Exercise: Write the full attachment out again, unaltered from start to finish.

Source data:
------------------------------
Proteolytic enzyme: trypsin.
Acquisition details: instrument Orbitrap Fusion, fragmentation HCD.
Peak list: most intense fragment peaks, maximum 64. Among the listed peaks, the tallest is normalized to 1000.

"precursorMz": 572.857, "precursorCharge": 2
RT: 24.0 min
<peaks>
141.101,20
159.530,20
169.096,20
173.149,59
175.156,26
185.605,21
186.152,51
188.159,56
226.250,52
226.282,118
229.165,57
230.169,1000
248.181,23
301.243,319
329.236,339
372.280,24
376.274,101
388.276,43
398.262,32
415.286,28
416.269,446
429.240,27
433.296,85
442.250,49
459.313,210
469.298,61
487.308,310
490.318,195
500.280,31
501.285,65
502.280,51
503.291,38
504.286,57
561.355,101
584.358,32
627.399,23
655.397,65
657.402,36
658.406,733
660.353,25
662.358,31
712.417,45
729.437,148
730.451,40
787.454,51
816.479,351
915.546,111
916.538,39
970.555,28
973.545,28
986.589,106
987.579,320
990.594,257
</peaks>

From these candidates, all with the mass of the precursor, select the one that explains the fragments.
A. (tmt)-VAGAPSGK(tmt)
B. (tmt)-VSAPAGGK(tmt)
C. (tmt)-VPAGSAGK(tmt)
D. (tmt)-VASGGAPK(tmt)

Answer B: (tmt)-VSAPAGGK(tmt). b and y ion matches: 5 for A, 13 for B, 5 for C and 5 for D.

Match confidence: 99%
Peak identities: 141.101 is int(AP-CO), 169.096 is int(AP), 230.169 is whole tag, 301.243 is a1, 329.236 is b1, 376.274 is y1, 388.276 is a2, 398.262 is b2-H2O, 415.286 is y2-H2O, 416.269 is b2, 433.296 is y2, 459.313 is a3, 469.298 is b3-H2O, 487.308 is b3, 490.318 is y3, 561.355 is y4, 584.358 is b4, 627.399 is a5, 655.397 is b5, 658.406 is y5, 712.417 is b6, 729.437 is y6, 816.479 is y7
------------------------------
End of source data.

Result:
Proteolytic enzyme: trypsin.
Acquisition details: instrument Orbitrap Fusion, fragmentation HCD.
Peak list: most intense fragment peaks, maximum 64. Among the listed peaks, the tallest is normalized to 1000.

"precursorMz": 572.857, "precursorCharge": 2
RT: 24.0 min
<peaks>
141.101,20
159.530,20
169.096,20
173.149,59
175.156,26
185.605,21
186.152,51
188.159,56
226.250,52
226.282,118
229.165,57
230.169,1000
248.181,23
301.243,319
329.236,339
372.280,24
376.274,101
388.276,43
398.262,32
415.286,28
416.269,446
429.240,27
433.296,85
442.250,49
459.313,210
469.298,61
487.308,310
490.318,195
500.280,31
501.285,65
502.280,51
503.291,38
504.286,57
561.355,101
584.358,32
627.399,23
655.397,65
657.402,36
658.406,733
660.353,25
662.358,31
712.417,45
729.437,148
730.451,40
787.454,51
816.479,351
915.546,111
916.538,39
970.555,28
973.545,28
986.589,106
987.579,320
990.594,257
</peaks>

From these candidates, all with the mass of the precursor, select the one that explains the fragments.
A. (tmt)-VAGAPSGK(tmt)
B. (tmt)-VSAPAGGK(tmt)
C. (tmt)-VPAGSAGK(tmt)
D. (tmt)-VASGGAPK(tmt)

Answer B: (tmt)-VSAPAGGK(tmt). b and y ion matches: 5 for A, 13 for B, 5 for C and 5 for D.

Match confidence: 99%
Peak identities: 141.101 is int(AP-CO), 169.096 is int(AP), 230.169 is whole tag, 301.243 is a1, 329.236 is b1, 376.274 is y1, 388.276 is a2, 398.262 is b2-H2O, 415.286 is y2-H2O, 416.269 is b2, 433.296 is y2, 459.313 is a3, 469.298 is b3-H2O, 487.308 is b3, 490.318 is y3, 561.355 is y4, 584.358 is b4, 627.399 is a5, 655.397 is b5, 658.406 is y5, 712.417 is b6, 729.437 is y6, 816.479 is y7